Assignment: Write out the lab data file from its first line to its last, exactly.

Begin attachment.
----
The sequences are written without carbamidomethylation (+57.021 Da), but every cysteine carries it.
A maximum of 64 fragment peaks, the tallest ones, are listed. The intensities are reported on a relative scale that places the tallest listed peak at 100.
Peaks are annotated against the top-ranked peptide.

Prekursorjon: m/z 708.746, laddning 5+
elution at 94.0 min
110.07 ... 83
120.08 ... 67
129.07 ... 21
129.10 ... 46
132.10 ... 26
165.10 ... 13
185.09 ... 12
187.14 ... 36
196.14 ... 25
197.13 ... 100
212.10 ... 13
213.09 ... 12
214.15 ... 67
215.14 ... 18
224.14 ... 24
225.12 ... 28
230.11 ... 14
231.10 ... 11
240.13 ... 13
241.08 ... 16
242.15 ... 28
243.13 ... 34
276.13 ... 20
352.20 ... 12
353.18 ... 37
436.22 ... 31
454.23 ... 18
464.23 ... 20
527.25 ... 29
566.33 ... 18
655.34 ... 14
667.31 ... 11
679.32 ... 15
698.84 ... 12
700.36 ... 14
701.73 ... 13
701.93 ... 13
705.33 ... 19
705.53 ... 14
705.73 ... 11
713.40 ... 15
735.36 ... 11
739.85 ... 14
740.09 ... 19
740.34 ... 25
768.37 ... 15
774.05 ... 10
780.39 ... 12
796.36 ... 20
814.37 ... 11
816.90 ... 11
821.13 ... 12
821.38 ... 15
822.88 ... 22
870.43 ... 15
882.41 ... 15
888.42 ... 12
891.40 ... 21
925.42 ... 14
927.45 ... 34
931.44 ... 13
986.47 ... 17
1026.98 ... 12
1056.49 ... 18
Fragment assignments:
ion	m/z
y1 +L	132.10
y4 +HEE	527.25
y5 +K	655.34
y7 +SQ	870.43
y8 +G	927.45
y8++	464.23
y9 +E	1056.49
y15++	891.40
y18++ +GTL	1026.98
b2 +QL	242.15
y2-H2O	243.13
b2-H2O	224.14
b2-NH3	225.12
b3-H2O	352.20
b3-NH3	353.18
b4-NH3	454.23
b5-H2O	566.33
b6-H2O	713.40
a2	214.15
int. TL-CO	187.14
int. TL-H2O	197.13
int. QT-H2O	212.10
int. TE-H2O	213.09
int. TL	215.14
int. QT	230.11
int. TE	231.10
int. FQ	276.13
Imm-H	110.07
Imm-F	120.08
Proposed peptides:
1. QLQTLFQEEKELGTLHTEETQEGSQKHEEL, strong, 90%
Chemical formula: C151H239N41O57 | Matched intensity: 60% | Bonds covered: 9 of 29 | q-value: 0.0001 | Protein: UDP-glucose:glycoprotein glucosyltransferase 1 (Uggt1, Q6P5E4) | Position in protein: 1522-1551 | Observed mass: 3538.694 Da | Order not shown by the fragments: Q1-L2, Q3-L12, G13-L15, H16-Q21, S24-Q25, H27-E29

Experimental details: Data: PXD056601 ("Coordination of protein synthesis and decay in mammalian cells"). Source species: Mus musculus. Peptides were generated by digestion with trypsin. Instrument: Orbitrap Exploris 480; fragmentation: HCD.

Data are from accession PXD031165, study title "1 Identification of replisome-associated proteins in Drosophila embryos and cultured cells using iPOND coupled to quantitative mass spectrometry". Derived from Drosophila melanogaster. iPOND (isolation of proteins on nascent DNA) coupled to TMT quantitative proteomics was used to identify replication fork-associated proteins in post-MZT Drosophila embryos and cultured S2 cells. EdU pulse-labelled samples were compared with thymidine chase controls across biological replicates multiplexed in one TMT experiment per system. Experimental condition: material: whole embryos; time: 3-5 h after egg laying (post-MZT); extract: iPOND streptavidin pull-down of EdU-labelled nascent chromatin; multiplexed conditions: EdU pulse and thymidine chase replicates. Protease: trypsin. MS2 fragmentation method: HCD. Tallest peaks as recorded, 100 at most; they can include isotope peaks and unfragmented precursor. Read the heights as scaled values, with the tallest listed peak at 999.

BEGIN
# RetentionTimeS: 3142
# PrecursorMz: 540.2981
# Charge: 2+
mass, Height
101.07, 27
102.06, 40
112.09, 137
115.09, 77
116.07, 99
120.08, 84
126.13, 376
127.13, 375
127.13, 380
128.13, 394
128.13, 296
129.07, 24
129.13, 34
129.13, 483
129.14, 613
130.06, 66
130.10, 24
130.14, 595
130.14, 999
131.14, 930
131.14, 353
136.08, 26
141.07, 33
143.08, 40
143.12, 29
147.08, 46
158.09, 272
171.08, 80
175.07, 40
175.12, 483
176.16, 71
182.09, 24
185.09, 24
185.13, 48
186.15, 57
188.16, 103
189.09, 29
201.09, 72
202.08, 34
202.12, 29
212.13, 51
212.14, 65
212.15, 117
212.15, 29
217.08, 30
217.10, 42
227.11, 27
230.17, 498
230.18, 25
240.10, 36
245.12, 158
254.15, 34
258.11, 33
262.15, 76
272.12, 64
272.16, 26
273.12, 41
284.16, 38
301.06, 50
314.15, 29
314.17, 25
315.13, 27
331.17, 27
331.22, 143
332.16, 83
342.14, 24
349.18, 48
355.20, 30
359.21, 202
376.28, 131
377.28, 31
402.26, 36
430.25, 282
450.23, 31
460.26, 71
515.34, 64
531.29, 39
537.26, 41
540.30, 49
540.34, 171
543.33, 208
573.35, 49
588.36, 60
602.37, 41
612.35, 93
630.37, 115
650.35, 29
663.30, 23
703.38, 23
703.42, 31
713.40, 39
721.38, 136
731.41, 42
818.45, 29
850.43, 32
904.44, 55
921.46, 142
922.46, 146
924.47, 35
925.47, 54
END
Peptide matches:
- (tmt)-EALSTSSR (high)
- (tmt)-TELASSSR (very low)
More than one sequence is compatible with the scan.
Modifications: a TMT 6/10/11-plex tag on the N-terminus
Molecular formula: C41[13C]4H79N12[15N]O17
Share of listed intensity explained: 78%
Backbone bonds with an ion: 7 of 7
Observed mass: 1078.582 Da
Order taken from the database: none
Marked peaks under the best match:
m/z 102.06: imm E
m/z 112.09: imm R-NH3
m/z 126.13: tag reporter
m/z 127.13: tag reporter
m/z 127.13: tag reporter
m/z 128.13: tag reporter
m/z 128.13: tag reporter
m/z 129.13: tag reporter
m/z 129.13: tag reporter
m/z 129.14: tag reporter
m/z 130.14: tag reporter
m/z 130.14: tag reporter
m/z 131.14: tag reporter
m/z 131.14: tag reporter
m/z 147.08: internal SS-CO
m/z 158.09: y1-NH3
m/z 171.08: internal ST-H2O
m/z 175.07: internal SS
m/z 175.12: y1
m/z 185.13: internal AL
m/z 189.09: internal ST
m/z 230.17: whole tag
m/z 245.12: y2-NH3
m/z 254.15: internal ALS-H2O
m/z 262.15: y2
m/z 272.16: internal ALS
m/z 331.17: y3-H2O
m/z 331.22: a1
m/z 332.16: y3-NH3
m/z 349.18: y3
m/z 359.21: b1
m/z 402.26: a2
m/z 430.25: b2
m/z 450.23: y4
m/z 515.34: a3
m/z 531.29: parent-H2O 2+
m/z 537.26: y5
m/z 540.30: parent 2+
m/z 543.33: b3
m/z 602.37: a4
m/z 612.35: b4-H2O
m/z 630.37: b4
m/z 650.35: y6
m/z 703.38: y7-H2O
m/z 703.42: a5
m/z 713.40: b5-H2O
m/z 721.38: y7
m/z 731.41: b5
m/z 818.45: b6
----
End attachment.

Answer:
The sequences are written without carbamidomethylation (+57.021 Da), but every cysteine carries it.
A maximum of 64 fragment peaks, the tallest ones, are listed. The intensities are reported on a relative scale that places the tallest listed peak at 100.
Peaks are annotated against the top-ranked peptide.

Prekursorjon: m/z 708.746, laddning 5+
elution at 94.0 min
110.07 ... 83
120.08 ... 67
129.07 ... 21
129.10 ... 46
132.10 ... 26
165.10 ... 13
185.09 ... 12
187.14 ... 36
196.14 ... 25
197.13 ... 100
212.10 ... 13
213.09 ... 12
214.15 ... 67
215.14 ... 18
224.14 ... 24
225.12 ... 28
230.11 ... 14
231.10 ... 11
240.13 ... 13
241.08 ... 16
242.15 ... 28
243.13 ... 34
276.13 ... 20
352.20 ... 12
353.18 ... 37
436.22 ... 31
454.23 ... 18
464.23 ... 20
527.25 ... 29
566.33 ... 18
655.34 ... 14
667.31 ... 11
679.32 ... 15
698.84 ... 12
700.36 ... 14
701.73 ... 13
701.93 ... 13
705.33 ... 19
705.53 ... 14
705.73 ... 11
713.40 ... 15
735.36 ... 11
739.85 ... 14
740.09 ... 19
740.34 ... 25
768.37 ... 15
774.05 ... 10
780.39 ... 12
796.36 ... 20
814.37 ... 11
816.90 ... 11
821.13 ... 12
821.38 ... 15
822.88 ... 22
870.43 ... 15
882.41 ... 15
888.42 ... 12
891.40 ... 21
925.42 ... 14
927.45 ... 34
931.44 ... 13
986.47 ... 17
1026.98 ... 12
1056.49 ... 18
Fragment assignments:
ion	m/z
y1 +L	132.10
y4 +HEE	527.25
y5 +K	655.34
y7 +SQ	870.43
y8 +G	927.45
y8++	464.23
y9 +E	1056.49
y15++	891.40
y18++ +GTL	1026.98
b2 +QL	242.15
y2-H2O	243.13
b2-H2O	224.14
b2-NH3	225.12
b3-H2O	352.20
b3-NH3	353.18
b4-NH3	454.23
b5-H2O	566.33
b6-H2O	713.40
a2	214.15
int. TL-CO	187.14
int. TL-H2O	197.13
int. QT-H2O	212.10
int. TE-H2O	213.09
int. TL	215.14
int. QT	230.11
int. TE	231.10
int. FQ	276.13
Imm-H	110.07
Imm-F	120.08
Proposed peptides:
1. QLQTLFQEEKELGTLHTEETQEGSQKHEEL, strong, 90%
Chemical formula: C151H239N41O57 | Matched intensity: 60% | Bonds covered: 9 of 29 | q-value: 0.0001 | Protein: UDP-glucose:glycoprotein glucosyltransferase 1 (Uggt1, Q6P5E4) | Position in protein: 1522-1551 | Observed mass: 3538.694 Da | Order not shown by the fragments: Q1-L2, Q3-L12, G13-L15, H16-Q21, S24-Q25, H27-E29

Experimental details: Data: PXD056601 ("Coordination of protein synthesis and decay in mammalian cells"). Source species: Mus musculus. Peptides were generated by digestion with trypsin. Instrument: Orbitrap Exploris 480; fragmentation: HCD.

Data are from accession PXD031165, study title "1 Identification of replisome-associated proteins in Drosophila embryos and cultured cells using iPOND coupled to quantitative mass spectrometry". Derived from Drosophila melanogaster. iPOND (isolation of proteins on nascent DNA) coupled to TMT quantitative proteomics was used to identify replication fork-associated proteins in post-MZT Drosophila embryos and cultured S2 cells. EdU pulse-labelled samples were compared with thymidine chase controls across biological replicates multiplexed in one TMT experiment per system. Experimental condition: material: whole embryos; time: 3-5 h after egg laying (post-MZT); extract: iPOND streptavidin pull-down of EdU-labelled nascent chromatin; multiplexed conditions: EdU pulse and thymidine chase replicates. Protease: trypsin. MS2 fragmentation method: HCD. Tallest peaks as recorded, 100 at most; they can include isotope peaks and unfragmented precursor. Read the heights as scaled values, with the tallest listed peak at 999.

BEGIN
# RetentionTimeS: 3142
# PrecursorMz: 540.2981
# Charge: 2+
mass, Height
101.07, 27
102.06, 40
112.09, 137
115.09, 77
116.07, 99
120.08, 84
126.13, 376
127.13, 375
127.13, 380
128.13, 394
128.13, 296
129.07, 24
129.13, 34
129.13, 483
129.14, 613
130.06, 66
130.10, 24
130.14, 595
130.14, 999
131.14, 930
131.14, 353
136.08, 26
141.07, 33
143.08, 40
143.12, 29
147.08, 46
158.09, 272
171.08, 80
175.07, 40
175.12, 483
176.16, 71
182.09, 24
185.09, 24
185.13, 48
186.15, 57
188.16, 103
189.09, 29
201.09, 72
202.08, 34
202.12, 29
212.13, 51
212.14, 65
212.15, 117
212.15, 29
217.08, 30
217.10, 42
227.11, 27
230.17, 498
230.18, 25
240.10, 36
245.12, 158
254.15, 34
258.11, 33
262.15, 76
272.12, 64
272.16, 26
273.12, 41
284.16, 38
301.06, 50
314.15, 29
314.17, 25
315.13, 27
331.17, 27
331.22, 143
332.16, 83
342.14, 24
349.18, 48
355.20, 30
359.21, 202
376.28, 131
377.28, 31
402.26, 36
430.25, 282
450.23, 31
460.26, 71
515.34, 64
531.29, 39
537.26, 41
540.30, 49
540.34, 171
543.33, 208
573.35, 49
588.36, 60
602.37, 41
612.35, 93
630.37, 115
650.35, 29
663.30, 23
703.38, 23
703.42, 31
713.40, 39
721.38, 136
731.41, 42
818.45, 29
850.43, 32
904.44, 55
921.46, 142
922.46, 146
924.47, 35
925.47, 54
END
Peptide matches:
- (tmt)-EALSTSSR (high)
- (tmt)-TELASSSR (very low)
More than one sequence is compatible with the scan.
Modifications: a TMT 6/10/11-plex tag on the N-terminus
Molecular formula: C41[13C]4H79N12[15N]O17
Share of listed intensity explained: 78%
Backbone bonds with an ion: 7 of 7
Observed mass: 1078.582 Da
Order taken from the database: none
Marked peaks under the best match:
m/z 102.06: imm E
m/z 112.09: imm R-NH3
m/z 126.13: tag reporter
m/z 127.13: tag reporter
m/z 127.13: tag reporter
m/z 128.13: tag reporter
m/z 128.13: tag reporter
m/z 129.13: tag reporter
m/z 129.13: tag reporter
m/z 129.14: tag reporter
m/z 130.14: tag reporter
m/z 130.14: tag reporter
m/z 131.14: tag reporter
m/z 131.14: tag reporter
m/z 147.08: internal SS-CO
m/z 158.09: y1-NH3
m/z 171.08: internal ST-H2O
m/z 175.07: internal SS
m/z 175.12: y1
m/z 185.13: internal AL
m/z 189.09: internal ST
m/z 230.17: whole tag
m/z 245.12: y2-NH3
m/z 254.15: internal ALS-H2O
m/z 262.15: y2
m/z 272.16: internal ALS
m/z 331.17: y3-H2O
m/z 331.22: a1
m/z 332.16: y3-NH3
m/z 349.18: y3
m/z 359.21: b1
m/z 402.26: a2
m/z 430.25: b2
m/z 450.23: y4
m/z 515.34: a3
m/z 531.29: parent-H2O 2+
m/z 537.26: y5
m/z 540.30: parent 2+
m/z 543.33: b3
m/z 602.37: a4
m/z 612.35: b4-H2O
m/z 630.37: b4
m/z 650.35: y6
m/z 703.38: y7-H2O
m/z 703.42: a5
m/z 713.40: b5-H2O
m/z 721.38: y7
m/z 731.41: b5
m/z 818.45: b6